The Nation: Sustainable 21st Century Business: An Asian Perspective
21 April 2003
Editor: In 2004, Edwin Sim established Human Capital Alliance, Thailand’s Premier Executive Search & Senior Advisory Firm. Between 1997-2003, Edwin Sim was Managing Partner of Korn Ferry Thailand. This article was first published by the Nation in April 2003.
K I Woo reviews comments made at a recent seminar by The Economist Intelligence Unit entitled “Sustainable 21st-Century Business.” Part one of a two-part series.
In Thailand, as elsewhere, businessmen are under constant pressure to ensure their business is sustainable in the 21st century. They are flooded daily with high-priced business solutions developed by numerous international companies.
Chavalit Tsao, the Chairman of IMC Pan Asia Alliance, a shipping company with global operations, including Thailand ’s Unithai Group, said his companies had tried almost every business solution coming down the line during his 25 years in business.
” ’In Search of Excellence’, ’Seven Habits of Effective People’ and now the ’Balanced Scorecard’ and ’Six-Sigma’ – you name it, we’ve looked at it and probably tried it,” he said.
A fourth-generation shipping tycoon, Chavalit took over the family business from his father a little more than a decade ago. Recognized across the global industry, Chavalit is currently Chairman of the London-based International Association of Dry Cargo Ship-owners.
At a recent seminar in Bangkok entitled “Sustainable 21st-Century Business” co-sponsored by The Economist Intelligence Unit and Korn Ferry Thailand, Chavalit acknowledged that although every successful company was compelled to try the latest management techniques, his experience still indicated that few solutions were capable of guaranteeing an organization would be sustainable throughout the 21st century.
Chavalit said that during the 1990s boom, business leaders faced an almost irresolvable dilemma. “No one was just doing business: they were only speculating. Anyone can throw a dart and hit an elephant,” he said.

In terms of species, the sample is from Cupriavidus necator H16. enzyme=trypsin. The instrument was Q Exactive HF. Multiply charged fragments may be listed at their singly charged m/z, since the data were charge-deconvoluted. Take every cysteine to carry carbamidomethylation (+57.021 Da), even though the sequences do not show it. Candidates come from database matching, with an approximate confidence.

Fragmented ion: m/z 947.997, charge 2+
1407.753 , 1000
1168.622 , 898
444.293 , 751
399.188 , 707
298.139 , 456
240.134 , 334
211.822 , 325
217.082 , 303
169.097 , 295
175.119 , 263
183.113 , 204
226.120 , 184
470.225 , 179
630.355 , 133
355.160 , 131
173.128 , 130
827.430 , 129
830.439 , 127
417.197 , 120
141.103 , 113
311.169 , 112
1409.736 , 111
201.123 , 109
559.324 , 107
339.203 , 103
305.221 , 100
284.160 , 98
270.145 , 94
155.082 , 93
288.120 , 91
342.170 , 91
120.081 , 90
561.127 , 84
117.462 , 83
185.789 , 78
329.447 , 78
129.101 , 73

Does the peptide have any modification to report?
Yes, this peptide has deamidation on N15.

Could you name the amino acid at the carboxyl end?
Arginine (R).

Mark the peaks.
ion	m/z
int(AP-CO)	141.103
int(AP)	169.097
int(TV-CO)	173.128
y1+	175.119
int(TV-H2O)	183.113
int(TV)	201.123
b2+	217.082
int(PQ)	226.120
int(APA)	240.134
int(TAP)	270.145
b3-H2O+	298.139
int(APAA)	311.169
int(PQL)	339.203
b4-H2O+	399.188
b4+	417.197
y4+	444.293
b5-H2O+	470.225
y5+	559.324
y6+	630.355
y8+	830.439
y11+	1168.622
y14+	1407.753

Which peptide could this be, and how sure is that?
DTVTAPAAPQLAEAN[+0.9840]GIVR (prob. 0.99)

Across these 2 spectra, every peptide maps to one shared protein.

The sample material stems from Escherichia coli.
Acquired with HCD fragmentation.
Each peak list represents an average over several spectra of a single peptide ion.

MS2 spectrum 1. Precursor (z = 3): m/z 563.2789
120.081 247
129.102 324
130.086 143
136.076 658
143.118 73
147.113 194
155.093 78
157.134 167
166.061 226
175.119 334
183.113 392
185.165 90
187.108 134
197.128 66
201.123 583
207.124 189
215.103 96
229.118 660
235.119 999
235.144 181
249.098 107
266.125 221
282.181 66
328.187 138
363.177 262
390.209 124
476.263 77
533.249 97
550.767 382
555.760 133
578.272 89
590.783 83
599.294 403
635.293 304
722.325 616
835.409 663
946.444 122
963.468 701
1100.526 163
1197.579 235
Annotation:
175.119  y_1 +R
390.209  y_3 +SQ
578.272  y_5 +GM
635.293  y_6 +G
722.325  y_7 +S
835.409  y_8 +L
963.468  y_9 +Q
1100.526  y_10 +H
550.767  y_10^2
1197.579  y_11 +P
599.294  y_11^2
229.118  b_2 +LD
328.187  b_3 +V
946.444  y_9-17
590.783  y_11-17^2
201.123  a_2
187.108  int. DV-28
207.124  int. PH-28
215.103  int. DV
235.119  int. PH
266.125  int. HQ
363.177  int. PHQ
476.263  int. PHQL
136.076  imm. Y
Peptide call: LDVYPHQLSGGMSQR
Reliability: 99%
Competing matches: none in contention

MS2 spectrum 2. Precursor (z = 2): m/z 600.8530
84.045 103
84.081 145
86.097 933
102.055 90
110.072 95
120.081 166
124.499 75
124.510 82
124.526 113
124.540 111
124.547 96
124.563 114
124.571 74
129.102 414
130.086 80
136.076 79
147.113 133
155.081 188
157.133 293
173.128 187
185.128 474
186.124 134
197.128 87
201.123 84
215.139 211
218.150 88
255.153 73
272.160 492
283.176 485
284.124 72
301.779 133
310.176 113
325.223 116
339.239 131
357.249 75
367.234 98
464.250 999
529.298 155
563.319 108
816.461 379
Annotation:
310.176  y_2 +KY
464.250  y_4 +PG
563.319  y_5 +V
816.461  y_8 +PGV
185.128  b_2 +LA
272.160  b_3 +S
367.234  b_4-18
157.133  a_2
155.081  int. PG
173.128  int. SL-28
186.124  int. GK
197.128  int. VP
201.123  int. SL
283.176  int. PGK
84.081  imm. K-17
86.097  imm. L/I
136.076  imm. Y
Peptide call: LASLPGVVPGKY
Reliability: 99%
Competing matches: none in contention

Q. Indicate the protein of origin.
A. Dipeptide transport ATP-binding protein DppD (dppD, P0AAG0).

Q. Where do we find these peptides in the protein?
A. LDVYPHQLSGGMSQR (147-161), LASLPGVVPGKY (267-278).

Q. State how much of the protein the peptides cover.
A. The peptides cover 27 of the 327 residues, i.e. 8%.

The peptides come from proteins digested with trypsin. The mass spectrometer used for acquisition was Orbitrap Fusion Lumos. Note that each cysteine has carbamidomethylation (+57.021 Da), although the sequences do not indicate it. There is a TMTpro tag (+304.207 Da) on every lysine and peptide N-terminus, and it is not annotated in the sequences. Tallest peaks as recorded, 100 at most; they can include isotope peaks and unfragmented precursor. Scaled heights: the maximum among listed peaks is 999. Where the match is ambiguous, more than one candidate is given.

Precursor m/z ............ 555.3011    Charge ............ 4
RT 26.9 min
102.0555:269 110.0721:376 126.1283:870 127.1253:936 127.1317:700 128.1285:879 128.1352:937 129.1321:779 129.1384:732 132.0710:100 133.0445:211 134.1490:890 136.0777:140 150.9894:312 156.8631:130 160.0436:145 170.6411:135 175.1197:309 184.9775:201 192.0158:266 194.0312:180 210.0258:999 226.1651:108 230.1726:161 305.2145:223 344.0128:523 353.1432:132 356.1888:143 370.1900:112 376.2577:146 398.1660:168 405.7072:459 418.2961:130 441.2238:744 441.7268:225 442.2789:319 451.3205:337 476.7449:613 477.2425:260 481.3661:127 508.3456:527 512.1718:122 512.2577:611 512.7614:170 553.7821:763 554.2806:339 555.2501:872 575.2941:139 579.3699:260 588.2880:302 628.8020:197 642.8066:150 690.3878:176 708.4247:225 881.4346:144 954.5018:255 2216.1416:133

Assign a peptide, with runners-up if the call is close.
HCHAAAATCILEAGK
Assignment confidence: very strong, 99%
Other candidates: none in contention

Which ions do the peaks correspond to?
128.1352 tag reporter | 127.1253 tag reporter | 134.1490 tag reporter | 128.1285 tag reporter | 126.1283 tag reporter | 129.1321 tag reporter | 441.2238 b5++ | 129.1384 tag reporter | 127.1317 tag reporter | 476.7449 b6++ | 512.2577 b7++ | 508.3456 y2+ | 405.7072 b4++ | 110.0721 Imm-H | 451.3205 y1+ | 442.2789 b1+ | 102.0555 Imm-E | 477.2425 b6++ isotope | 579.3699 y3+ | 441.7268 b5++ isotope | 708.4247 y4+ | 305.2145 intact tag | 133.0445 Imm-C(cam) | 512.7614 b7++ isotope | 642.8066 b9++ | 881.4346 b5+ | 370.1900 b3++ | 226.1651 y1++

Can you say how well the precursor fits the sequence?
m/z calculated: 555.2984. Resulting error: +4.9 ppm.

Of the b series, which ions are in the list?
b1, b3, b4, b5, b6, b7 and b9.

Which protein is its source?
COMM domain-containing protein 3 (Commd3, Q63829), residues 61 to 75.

That period, he said, led to tremendous cultural changes in Asia . People became much more materialistic, running around with three mobile phones, buying land and speculating on shares. “Leaders had to analyze how and where they were leading their people,” he said.
The social costs were tremendous. “Perception became more important than truth, legality became more important than justice, and actions that were bad suddenly became good,” he said.
To resolve his dilemma, Chavalit said, he decided to look closely at cultural issues. He endowed his East West Cultural Centre and began research on 3,000 years of management history in China .
“In both an Asian and a Western context, we wanted to see if we could draw something from the wisdom of the past,” he said.
Chavalit said that based on his study and interpretation of Chinese culture he would respond to the question of sustainability with the following formula: achieving sincerity, finding a holistic and interdependent dynamic balance, and the creation of harmony.
“This is the process, the means and an end,” he said.
Chavalit said that in his opinion, any actions that ultimately created harmony were sustainable. “Those are your key productivity-indicators,” he said.
Conversely, activities that do not create harmony are not sustainable.
“Business is inherently a social enterprise: it’s about serving human needs and receiving a return or reward, which is part of the system’s design,” he said.
With globalization, business has grown immensely and has a much more important role in shaping culture. Chavalit said that at the end of the day businesses, governments, and non-governmental organizations had to work together as three pillars of social development to ensure that markets and cultures were operating properly and delivering happiness to everyone.
“The business sector is the most powerful and most able to mobilize and deploy resources,” he added.
Modern businesses can also learn sustainability by following the ancient belief of cycles, he said.
“In the ’Yijing’ ’The Book of Changes’, a classic of Chinese philosophy, everything grows, matures, dies, and then renews,” he said.
At the same time, the “Yijing” emphasizes that if everybody plays his or her role, then everybody is rewarded, Chavalit said.
“Heaven and earth are all-giving,” he said.
As for the companies under his control, Chavalit said he wanted to develop a living organization, something that would grow and renew itself.
He said that to achieve sustainability, one must be guided by principle – exercise self-restraint if the market does not itself encourage restraint. Be financially motivated – because that is how the system is structured. Be commercially oriented and technically sound.
A living organization, Chavalit said, must look at more than just efficient key productivity-indicators. Company leaders must closely consider issues such as internal motivation, people orientation, process rationality, and leadership guidance.
“The whole thing must be built on the concept of growth, relationship and the concept of self,” he said.